Ebook Sample Content Preview:
NEGLECTING THE LICENSE
You know the joke about assumptions. They make a you-know-what out of "u" and "me", right? Well, that old grade school laugh-inducer couldn't be truer when applied to the world of private label rights content.
Let's talk about Swiss army knives again for a moment.
They're not all the same. There's a small version that just has a few different blades. There are standard ones that have many of the extras. There are a few big ones that have everything from a built-in pair of scissors to a 42" color television. Okay, maybe they don't have a TV. But they do have awls and nail files.
In any case, not all Swiss army knives have the same set of options. So it is with PLR content. Not all PLR packages come with the same rights attached. While some packages may limit your use of the materials, others will let you do just about anything you can dream up with them.
When you don't understand the terms, you run three different risks.
First, you might miss out on some great opportunities you didn't know you had. You may be entitled to take a few extra bites of the apple. You might even be allowed to sell the apple. It pays to know.
Second, you might accidentally step over the line with respect to usage. It's not cool to act outside of the license. Is there a huge risk of getting caught? Not necessarily (although it does happen and it's rarely fun when it does).
However, it is unfair and it represents a violation of an agreement you made. For those of us who take such tings seriously, that's meaningful regardless of whether you get busted.
Third, you might wrongly assess the value of a PLR package.
Example: Had you known, that everyone who bought package "A" received full resell rights, you might have been a little less excited about it, (due to you wanting something, with a more exclusive or limited distribution agreement.)
You may not have noticed the fact that the vendor is already letting people peddle the whole thing on eBay, which will probably have an immediately negative impact on its value. There are many different possibilities.
The solution to this one is nose-on-your-face obvious.
First, understand the different kinds of rights and learn how to read a PLR license so you know with certainty what can and cannot be done with the content.
While PLR licenses can sound a little like gibberish to a newbie, everyone can get a grip on them with a little research.
Second, always take time to read the entire license for each purchase and file it in your computer according to it's license. This will take you no more than thirty seconds, yet it will help you to duck all of three of the common goofs associated with neglecting the terms and conditions of your PLR purchase.
KEYWORDS? WHAT KEYWORDS?
Something weird happens in the world of private label rights. For some reason, people tend to suddenly forget some of the most important basics of Internet marketing. The last of our "seven deadly sins" is a perfect example of this bizarre phenomenon in action.
We all know that proper keyword use is critical to successful search engine optimization. It's one of the first concepts with which Internet marketers grapple.
It remains in the forefront of their mind every time they pursue organic search traffic.
The quest for keyword discovery and assessment has led to literally hundreds of guides, strategies, tip sheets and software programs. The IM world is justifiably obsessed with uncovering the keywords that will generate substantial traffic. It's a top priority for everyone who hopes to see search traffic.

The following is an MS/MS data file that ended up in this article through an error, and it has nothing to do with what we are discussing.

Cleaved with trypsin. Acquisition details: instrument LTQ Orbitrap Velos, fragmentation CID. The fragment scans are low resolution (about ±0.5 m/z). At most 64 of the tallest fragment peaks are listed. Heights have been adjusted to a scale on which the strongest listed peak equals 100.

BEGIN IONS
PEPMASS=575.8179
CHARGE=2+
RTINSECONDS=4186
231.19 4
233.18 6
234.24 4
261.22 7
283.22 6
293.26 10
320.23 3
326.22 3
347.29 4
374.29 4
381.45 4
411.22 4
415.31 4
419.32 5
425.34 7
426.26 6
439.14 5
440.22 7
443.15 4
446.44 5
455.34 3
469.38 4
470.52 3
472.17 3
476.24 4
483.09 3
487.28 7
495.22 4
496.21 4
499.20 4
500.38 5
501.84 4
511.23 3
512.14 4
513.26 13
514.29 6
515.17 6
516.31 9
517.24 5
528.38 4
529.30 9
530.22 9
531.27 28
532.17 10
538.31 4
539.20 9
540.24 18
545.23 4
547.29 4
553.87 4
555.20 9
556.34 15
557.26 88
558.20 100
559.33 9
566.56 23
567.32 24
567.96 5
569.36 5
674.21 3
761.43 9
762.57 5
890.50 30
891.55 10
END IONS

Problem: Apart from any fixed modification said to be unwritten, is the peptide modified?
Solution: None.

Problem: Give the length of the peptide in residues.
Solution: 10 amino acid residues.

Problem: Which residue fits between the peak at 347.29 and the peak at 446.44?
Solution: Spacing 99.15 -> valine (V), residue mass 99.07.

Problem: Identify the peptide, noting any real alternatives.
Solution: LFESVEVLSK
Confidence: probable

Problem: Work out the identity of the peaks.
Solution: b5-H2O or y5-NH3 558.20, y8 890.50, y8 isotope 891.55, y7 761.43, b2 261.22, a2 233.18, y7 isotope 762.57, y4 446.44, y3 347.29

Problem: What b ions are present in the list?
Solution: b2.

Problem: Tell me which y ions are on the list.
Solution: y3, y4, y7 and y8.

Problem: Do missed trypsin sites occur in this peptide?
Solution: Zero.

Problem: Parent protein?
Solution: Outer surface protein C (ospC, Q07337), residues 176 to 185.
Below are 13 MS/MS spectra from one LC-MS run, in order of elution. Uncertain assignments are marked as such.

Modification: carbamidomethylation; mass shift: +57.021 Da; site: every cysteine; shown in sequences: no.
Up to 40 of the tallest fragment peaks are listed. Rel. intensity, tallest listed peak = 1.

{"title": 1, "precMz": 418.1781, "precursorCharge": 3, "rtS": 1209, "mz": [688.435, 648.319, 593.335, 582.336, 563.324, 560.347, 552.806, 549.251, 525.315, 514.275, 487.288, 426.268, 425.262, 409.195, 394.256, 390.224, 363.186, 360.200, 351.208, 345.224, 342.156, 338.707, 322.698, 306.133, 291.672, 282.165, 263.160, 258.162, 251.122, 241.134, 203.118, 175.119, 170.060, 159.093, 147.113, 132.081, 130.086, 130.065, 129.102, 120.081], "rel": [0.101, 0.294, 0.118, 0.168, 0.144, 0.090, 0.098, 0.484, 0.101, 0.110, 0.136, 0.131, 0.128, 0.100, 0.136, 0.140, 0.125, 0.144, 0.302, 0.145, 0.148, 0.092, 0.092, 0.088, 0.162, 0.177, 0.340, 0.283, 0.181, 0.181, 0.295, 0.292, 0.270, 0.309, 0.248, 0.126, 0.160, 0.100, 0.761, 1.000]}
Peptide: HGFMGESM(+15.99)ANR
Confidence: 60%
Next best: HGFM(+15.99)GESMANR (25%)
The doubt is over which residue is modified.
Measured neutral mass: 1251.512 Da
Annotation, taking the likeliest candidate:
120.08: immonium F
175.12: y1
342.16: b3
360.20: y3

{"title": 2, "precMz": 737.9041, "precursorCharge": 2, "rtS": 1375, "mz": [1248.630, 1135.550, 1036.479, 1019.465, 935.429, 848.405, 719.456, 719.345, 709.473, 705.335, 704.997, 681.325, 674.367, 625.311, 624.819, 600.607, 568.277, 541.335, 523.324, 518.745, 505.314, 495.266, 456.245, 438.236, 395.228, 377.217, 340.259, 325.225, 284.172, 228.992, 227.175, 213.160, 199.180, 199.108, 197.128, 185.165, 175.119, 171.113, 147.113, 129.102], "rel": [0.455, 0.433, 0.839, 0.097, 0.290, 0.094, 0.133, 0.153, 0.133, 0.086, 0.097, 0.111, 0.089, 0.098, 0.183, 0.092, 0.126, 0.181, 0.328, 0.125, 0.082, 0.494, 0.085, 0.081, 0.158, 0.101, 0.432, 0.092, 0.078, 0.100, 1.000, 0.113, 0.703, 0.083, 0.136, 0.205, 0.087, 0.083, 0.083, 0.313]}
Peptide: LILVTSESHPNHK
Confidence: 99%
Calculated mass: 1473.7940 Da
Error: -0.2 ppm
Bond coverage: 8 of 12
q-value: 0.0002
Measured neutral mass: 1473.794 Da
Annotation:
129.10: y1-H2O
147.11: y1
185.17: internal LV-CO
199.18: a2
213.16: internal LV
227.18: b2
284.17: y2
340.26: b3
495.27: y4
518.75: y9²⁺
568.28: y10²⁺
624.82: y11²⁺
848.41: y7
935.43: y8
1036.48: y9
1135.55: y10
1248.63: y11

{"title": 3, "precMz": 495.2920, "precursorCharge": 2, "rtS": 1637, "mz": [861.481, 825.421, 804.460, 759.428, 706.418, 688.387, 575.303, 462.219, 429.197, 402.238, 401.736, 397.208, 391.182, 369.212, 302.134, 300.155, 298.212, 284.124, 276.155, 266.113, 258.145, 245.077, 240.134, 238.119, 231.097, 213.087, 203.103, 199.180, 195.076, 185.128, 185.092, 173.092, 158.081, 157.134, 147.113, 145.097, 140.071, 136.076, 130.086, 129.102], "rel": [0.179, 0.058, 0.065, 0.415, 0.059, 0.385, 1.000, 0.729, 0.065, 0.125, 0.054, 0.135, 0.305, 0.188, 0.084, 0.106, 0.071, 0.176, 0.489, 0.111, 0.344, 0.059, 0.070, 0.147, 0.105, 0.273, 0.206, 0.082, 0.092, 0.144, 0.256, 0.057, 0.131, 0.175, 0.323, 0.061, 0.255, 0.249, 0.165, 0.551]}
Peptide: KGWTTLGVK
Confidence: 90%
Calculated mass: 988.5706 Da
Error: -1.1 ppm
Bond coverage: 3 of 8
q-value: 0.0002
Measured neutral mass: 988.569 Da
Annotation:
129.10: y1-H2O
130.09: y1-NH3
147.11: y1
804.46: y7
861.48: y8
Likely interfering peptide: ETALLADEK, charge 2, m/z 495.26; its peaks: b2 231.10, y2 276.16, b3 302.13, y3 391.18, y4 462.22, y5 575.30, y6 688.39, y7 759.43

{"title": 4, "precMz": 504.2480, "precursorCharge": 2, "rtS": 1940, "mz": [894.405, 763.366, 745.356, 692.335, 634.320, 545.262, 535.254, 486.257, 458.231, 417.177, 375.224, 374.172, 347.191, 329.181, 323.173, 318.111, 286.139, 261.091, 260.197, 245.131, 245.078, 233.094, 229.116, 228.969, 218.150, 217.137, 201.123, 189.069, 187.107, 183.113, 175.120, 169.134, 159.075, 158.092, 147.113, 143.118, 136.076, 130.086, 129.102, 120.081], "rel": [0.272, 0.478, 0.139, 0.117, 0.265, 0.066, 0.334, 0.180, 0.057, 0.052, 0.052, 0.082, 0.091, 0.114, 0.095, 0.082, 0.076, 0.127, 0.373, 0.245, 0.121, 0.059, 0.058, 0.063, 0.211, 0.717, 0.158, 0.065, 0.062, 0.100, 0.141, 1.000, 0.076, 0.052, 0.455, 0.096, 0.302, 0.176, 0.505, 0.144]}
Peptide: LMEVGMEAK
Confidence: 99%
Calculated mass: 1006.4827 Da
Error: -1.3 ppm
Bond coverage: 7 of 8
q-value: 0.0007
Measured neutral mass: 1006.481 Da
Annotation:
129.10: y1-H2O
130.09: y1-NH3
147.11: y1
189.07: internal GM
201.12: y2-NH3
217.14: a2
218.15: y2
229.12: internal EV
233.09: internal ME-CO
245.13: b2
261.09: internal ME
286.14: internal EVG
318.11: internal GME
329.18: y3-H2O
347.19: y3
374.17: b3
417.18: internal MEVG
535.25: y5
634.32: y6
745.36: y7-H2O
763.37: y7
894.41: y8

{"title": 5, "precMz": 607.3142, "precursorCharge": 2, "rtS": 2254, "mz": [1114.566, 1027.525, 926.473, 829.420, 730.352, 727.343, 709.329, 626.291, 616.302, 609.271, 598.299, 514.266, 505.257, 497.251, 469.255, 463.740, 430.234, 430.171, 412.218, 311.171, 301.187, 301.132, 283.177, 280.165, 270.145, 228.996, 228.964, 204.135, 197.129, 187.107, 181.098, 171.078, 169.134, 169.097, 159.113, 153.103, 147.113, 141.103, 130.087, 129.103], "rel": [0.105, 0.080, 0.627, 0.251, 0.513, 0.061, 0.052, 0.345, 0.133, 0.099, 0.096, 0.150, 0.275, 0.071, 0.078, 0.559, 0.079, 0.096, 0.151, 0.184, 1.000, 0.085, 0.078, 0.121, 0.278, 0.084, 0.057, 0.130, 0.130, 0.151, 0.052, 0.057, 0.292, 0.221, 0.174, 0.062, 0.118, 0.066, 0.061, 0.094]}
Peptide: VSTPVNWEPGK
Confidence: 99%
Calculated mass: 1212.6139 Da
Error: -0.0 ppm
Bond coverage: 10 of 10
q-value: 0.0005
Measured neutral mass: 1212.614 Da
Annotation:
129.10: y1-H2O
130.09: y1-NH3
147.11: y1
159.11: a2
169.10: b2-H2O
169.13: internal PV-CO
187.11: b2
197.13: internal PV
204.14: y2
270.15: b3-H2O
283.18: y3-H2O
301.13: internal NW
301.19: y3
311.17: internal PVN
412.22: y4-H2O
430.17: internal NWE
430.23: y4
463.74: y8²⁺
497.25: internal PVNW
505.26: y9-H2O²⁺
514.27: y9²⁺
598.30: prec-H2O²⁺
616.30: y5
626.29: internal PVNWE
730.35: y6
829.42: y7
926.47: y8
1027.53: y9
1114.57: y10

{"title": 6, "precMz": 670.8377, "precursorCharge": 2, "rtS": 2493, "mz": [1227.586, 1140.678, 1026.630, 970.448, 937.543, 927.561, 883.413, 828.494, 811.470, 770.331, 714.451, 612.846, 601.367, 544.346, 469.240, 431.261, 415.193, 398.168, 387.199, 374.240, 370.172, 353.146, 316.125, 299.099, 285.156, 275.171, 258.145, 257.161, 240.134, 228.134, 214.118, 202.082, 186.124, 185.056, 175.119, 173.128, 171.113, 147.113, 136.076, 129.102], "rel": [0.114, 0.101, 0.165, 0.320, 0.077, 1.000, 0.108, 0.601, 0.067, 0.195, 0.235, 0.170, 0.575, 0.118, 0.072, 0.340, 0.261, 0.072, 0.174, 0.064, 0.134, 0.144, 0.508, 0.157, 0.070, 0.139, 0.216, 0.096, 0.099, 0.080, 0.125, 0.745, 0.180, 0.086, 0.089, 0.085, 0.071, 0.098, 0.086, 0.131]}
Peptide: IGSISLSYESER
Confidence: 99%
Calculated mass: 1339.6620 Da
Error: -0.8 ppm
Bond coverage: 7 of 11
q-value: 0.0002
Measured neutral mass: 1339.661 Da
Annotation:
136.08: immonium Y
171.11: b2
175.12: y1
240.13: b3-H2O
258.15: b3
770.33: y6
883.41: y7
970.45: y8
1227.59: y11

Yet for some unknown reason, many marketers lose control of their faculties when dealing with private label rights content.
They go through the process of editing and revising the content that they'll be using on web sites, blogs and in article marketing efforts to insure originality (at least those who are using PLR content the "right way" does this).
They tweak the content to maximize its value to the end user and to improve its readability.
And then they neglect to optimize the content for their keywords!
When vendors create private label rights content, they often churn out those articles without any consideration of specific keywords. They're far more interested in covering the topic area than they are in isolating specific keywords. After all, they may have no idea whatsoever about the keywords individual clients may be targeting.
So, when marketers fail to optimize their content for specific keywords, they're basically conducting an SEO Jello toss. They're throwing that content out there and hoping that some of it sticks to Google. Sometimes it might. More often than not, it doesn't.
The fix? Take out that solid gold list of keywords you've devised for the project and put them to use. Get the keywords into the title and edit the articles in a way that insures they pop up within the text at appropriate intervals.
When you write or commission custom content, you undoubtedly take keyword use and density into account. You shouldn't treat PLR content any differently. Appropriate keyword use is your ticket to better search engine performance.
Don't forget about that core principle of Internet marketing just because you're dealing with private label rights materials.
Private label rights content is a powerful asset. If you use it correctly, it can dramatically improve the performance of virtually any Internet marketing project.
Unfortunately, countless buyers of PLR content fail to use it at all, and those who do... often make serious mistakes in the process.
If you want to get the real benefit from PLR materials, you need to learn how to use it the "right way" and how to "correctly" integrate them into your business model.
Avoiding the "seven deadly sins" of PLR content is a great way to start. If you can avoid these common blunders, you'll be well on your way to making PLR a valuable part of your business.